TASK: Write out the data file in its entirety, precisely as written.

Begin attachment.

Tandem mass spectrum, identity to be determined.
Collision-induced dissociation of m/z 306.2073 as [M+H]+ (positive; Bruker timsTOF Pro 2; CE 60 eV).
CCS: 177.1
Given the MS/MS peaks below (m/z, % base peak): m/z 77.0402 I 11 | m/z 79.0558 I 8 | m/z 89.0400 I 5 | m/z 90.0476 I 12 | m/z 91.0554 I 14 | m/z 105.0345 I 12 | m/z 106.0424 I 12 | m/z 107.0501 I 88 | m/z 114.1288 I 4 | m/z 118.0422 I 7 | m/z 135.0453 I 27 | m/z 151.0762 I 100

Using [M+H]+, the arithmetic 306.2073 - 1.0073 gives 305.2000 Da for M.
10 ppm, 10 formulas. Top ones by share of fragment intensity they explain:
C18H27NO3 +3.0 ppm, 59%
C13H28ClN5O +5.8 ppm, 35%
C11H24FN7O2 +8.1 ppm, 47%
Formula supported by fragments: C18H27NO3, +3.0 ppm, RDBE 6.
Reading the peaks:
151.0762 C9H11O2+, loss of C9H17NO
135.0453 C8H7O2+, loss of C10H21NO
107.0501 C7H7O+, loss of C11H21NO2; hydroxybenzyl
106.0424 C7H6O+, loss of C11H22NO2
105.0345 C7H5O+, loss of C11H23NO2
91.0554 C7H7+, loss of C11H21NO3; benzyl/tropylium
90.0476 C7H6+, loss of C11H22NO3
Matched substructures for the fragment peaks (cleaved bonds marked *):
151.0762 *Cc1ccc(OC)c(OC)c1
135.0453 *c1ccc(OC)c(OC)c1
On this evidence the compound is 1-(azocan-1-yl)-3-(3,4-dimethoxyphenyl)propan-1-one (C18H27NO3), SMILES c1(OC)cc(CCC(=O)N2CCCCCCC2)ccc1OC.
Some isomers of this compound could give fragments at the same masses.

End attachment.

Tandem mass spectrum, identity to be determined.
Collision-induced dissociation of m/z 306.2073 as [M+H]+ (positive; Bruker timsTOF Pro 2; CE 60 eV).
CCS: 177.1
Given the MS/MS peaks below (m/z, % base peak): m/z 77.0402 I 11 | m/z 79.0558 I 8 | m/z 89.0400 I 5 | m/z 90.0476 I 12 | m/z 91.0554 I 14 | m/z 105.0345 I 12 | m/z 106.0424 I 12 | m/z 107.0501 I 88 | m/z 114.1288 I 4 | m/z 118.0422 I 7 | m/z 135.0453 I 27 | m/z 151.0762 I 100

Using [M+H]+, the arithmetic 306.2073 - 1.0073 gives 305.2000 Da for M.
10 ppm, 10 formulas. Top ones by share of fragment intensity they explain:
C18H27NO3 +3.0 ppm, 59%
C13H28ClN5O +5.8 ppm, 35%
C11H24FN7O2 +8.1 ppm, 47%
Formula supported by fragments: C18H27NO3, +3.0 ppm, RDBE 6.
Reading the peaks:
151.0762 C9H11O2+, loss of C9H17NO
135.0453 C8H7O2+, loss of C10H21NO
107.0501 C7H7O+, loss of C11H21NO2; hydroxybenzyl
106.0424 C7H6O+, loss of C11H22NO2
105.0345 C7H5O+, loss of C11H23NO2
91.0554 C7H7+, loss of C11H21NO3; benzyl/tropylium
90.0476 C7H6+, loss of C11H22NO3
Matched substructures for the fragment peaks (cleaved bonds marked *):
151.0762 *Cc1ccc(OC)c(OC)c1
135.0453 *c1ccc(OC)c(OC)c1
On this evidence the compound is 1-(azocan-1-yl)-3-(3,4-dimethoxyphenyl)propan-1-one (C18H27NO3), SMILES c1(OC)cc(CCC(=O)N2CCCCCCC2)ccc1OC.
Some isomers of this compound could give fragments at the same masses.